San Francisco isn’t the only Bay Area city looking to bump up its minimum wage rate. Alameda County today [Fri/27] certified a ballot measure that would raise minimum wage in Oakland to $12.25 and provide workers with paid sick days, affecting over 50,000 employees.
The initiative is the result of an effort by Lift Up Oakland, a coalition of workers, business owners, and a collection of nonprofits and local restaurateurs [Correction: The Oakland Metropolitan Chamber of Commerce is not supporting the measure, as we previously reported]. Having passed muster with the Alameda County Registrar of Voters, the measure must be placed on the November ballot by the Oakland City Council.
According to the Lift Up Oakland website, the initiative specifically “sets a base of five or nine paid sick days provided by the businesses, depending on their size” and “requires that the service fees hospitality employers charge go to the workers who provide the services,” in addition to setting a $12.25 minimum wage that includes a provision for annual cost-of-living increases.
Supporters of the measure believe it addresses an issue that has plagued Oakland workers for awhile now.
“Income inequality in Oakland is a crisis. Workers need relief,” said Lift Up Oakland President Gary Jimenez in a statement. “Our proposal will help low-wage workers make ends meet. Some business organizations are trying to push a watered-down proposal, but people need to be able to put food on the table today.”
Economists at UC Berkeley and experts from the Institute for Women’s Policy Research have found that the measure would have numerous important benefits for the Oakland community, according to a statement from Rise Up Oakland. Aside from giving $120 million to workers around the city, the initiative would benefit communities of color and have no foreseeable negative impact on employment. The measure is also wide-reaching—over a quarter of Oakland workers would see their pay increase.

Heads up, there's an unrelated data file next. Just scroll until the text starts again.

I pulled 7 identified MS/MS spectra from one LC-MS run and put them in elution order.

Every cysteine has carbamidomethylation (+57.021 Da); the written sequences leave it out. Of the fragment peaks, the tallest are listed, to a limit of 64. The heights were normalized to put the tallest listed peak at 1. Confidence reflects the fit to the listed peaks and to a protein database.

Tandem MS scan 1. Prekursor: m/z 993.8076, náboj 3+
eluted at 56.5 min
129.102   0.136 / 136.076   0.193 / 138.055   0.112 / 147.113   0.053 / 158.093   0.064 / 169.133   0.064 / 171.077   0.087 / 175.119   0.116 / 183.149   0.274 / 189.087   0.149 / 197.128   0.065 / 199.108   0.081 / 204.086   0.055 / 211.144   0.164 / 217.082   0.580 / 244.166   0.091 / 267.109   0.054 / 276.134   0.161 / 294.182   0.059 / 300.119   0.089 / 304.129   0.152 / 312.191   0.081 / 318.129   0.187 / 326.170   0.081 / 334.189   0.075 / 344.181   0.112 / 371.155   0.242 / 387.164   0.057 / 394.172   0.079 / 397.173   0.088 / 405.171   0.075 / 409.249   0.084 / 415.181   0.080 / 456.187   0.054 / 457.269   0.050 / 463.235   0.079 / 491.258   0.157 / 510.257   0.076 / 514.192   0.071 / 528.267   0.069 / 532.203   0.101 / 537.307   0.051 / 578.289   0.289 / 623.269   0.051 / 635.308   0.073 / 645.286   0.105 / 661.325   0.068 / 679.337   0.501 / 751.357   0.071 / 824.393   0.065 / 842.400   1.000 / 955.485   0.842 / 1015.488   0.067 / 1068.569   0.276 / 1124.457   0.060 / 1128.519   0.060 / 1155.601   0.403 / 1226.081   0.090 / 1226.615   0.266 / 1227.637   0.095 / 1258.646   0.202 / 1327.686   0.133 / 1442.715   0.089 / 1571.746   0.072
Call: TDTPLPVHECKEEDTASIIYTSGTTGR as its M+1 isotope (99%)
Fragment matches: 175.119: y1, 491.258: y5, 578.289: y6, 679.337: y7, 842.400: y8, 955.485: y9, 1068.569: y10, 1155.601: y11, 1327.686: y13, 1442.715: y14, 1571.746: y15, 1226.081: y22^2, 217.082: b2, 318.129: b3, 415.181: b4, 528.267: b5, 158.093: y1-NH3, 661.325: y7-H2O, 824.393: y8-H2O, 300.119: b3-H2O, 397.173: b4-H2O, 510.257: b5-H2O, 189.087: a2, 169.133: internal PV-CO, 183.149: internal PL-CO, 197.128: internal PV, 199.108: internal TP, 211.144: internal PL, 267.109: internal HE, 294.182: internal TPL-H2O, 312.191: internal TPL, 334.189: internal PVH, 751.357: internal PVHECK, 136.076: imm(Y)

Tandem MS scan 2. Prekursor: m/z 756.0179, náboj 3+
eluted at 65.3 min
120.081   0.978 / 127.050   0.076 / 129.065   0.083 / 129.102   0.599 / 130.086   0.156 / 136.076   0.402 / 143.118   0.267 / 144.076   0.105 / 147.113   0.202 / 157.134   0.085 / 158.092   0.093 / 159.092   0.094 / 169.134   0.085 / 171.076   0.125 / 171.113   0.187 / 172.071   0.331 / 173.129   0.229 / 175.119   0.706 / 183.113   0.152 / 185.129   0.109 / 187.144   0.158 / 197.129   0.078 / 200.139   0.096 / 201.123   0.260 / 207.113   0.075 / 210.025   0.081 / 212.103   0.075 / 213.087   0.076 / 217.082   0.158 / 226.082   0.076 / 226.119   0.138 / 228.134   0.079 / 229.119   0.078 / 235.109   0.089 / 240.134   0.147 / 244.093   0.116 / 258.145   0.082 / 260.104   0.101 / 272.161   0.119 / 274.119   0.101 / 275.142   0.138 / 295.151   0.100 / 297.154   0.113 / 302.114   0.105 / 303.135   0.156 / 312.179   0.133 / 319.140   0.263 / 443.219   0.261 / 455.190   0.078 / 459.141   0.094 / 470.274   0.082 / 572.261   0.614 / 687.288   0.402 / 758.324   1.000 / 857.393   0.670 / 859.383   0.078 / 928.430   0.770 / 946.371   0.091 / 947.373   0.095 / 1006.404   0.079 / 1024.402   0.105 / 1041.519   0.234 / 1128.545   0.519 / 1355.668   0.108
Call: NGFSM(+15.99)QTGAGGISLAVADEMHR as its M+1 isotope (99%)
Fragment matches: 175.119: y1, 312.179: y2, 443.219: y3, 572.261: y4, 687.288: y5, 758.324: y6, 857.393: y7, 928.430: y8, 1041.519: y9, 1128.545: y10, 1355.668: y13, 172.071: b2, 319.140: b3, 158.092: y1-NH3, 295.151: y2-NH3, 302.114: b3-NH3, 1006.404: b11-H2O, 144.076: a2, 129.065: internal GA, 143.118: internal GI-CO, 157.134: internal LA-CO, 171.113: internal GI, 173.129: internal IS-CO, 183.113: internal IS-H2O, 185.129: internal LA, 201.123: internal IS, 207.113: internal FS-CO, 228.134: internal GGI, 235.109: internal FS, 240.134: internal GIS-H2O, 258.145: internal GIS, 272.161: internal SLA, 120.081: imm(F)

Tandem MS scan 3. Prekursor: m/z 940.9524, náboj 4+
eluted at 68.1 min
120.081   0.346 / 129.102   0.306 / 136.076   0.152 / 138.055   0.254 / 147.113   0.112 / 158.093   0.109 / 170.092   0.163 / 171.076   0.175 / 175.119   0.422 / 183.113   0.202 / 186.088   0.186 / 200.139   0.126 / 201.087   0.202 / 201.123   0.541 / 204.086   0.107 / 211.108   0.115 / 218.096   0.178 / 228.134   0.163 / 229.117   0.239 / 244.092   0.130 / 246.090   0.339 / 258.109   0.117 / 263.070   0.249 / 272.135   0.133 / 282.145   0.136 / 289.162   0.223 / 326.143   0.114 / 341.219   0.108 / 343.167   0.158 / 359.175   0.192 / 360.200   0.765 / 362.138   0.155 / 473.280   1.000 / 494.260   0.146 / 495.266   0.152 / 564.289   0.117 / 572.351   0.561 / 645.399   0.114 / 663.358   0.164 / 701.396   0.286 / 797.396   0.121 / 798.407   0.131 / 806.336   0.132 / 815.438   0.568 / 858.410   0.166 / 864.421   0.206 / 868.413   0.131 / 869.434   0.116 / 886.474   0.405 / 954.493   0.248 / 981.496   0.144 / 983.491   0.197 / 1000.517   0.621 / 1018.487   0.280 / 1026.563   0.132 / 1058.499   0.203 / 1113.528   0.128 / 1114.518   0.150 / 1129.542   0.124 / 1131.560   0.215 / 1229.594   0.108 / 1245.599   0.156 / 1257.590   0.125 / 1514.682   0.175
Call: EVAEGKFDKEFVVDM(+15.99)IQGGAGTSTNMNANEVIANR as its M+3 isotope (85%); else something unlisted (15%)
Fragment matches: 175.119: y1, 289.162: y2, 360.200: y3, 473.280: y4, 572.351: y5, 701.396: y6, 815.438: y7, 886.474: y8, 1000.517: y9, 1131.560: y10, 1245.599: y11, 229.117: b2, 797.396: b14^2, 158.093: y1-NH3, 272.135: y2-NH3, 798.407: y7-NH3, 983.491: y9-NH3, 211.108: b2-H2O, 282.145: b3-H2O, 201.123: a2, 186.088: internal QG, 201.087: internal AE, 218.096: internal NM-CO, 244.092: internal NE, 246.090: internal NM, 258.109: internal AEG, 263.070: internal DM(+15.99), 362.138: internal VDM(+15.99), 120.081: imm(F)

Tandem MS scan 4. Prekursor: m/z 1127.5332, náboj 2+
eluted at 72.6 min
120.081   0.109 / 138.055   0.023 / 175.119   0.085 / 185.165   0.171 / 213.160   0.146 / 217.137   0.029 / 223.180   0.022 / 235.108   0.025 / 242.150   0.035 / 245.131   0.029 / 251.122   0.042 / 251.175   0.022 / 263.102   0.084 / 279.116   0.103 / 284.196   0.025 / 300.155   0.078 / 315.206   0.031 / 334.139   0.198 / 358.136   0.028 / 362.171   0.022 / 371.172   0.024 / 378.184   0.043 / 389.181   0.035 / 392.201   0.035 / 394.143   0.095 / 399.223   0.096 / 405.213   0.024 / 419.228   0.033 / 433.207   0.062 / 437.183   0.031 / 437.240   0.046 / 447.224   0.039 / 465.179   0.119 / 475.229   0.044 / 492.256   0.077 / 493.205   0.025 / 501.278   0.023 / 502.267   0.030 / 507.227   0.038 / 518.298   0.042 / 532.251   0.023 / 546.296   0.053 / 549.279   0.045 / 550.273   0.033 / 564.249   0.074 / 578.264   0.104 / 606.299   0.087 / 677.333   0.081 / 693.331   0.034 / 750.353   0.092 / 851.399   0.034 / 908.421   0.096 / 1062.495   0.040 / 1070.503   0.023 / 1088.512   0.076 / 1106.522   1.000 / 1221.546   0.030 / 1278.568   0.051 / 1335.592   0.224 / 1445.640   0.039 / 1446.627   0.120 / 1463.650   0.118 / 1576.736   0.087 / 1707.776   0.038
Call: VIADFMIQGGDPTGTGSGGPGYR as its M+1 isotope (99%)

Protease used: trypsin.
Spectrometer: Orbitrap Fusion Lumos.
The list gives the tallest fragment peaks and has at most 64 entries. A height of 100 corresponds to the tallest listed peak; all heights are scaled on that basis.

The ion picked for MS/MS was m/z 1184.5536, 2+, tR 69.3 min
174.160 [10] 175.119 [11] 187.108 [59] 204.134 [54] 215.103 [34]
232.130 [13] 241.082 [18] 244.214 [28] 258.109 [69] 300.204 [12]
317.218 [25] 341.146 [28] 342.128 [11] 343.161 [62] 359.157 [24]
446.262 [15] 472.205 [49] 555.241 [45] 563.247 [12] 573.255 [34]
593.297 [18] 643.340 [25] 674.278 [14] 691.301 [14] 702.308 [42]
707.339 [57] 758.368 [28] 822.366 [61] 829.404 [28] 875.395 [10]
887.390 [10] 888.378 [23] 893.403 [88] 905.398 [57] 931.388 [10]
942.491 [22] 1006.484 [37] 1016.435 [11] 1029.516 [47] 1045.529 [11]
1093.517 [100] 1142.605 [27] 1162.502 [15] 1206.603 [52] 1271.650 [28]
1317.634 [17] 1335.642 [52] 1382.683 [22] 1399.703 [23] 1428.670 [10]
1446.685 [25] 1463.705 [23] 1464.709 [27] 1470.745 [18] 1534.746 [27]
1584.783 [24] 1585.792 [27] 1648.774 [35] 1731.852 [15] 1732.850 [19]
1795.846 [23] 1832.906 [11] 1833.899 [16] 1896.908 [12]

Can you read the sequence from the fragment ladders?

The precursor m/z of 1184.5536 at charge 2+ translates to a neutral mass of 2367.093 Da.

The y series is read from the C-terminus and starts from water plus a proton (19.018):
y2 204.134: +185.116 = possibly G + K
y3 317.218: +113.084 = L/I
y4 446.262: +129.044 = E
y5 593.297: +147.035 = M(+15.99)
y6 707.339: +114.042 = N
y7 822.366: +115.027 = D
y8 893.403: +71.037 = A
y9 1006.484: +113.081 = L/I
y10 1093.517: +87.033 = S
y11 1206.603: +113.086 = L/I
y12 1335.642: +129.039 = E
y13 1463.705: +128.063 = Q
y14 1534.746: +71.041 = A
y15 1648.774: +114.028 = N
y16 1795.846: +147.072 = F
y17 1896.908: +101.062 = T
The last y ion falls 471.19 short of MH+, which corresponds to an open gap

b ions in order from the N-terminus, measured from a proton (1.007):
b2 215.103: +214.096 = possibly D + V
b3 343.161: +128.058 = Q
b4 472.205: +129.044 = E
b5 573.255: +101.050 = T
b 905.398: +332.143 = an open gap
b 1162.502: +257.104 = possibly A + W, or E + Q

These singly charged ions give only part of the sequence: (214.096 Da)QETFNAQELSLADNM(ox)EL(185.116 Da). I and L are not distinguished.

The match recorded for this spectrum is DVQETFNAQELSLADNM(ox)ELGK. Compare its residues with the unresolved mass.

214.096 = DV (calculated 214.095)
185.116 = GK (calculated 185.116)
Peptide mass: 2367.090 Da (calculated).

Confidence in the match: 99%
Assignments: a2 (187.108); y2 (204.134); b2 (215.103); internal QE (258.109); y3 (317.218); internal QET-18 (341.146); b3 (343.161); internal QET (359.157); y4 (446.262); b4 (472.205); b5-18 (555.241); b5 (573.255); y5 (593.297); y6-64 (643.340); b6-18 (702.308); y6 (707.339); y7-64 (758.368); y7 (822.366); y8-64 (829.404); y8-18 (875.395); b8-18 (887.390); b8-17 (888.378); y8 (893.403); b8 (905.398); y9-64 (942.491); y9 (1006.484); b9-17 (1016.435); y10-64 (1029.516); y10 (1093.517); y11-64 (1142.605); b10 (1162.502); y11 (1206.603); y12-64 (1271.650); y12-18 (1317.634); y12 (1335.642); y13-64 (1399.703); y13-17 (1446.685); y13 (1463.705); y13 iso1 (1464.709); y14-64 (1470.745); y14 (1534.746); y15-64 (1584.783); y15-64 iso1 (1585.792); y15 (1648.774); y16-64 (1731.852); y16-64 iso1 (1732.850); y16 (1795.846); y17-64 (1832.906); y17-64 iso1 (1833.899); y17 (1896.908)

But perhaps even more telling that the economists’ study is the strong support for the initiative shown by Oakland residents. About 45 different organizations and 253 volunteers helped to gather 33,682 voter signatures to put the measure on the November ballot, which goes to show how widely popular it is throughout the city.
Oakland and San Francisco aren’t the only cities looking to improve conditions for low-wage workers. According to Shum Preston of Service Employees International Union Local 1021, there is a strategy in place to expand the proposal to other cities around the Bay Area in what Preston calls a “regional referendum.”
Those other cities are already making progress. Earlier this month, for example, the Richmond City Council agreed to implement a $13 minimum wage by 2018, though certain businesses are exempt from that particular measure. The City Council in Berkeley recently passed the first reading of a similar ordinance, which calls for a $12.53 minimum wage by 2016, and Preston says SEIU is also in contact with activists from Concord, Hayward and Fremont.
With so many major cities on board to improve pay conditions, the message is clear. “Ultimately this is about human dignity,” said Burger King security guard John Jones. “We need more money for our people and we need it yesterday.”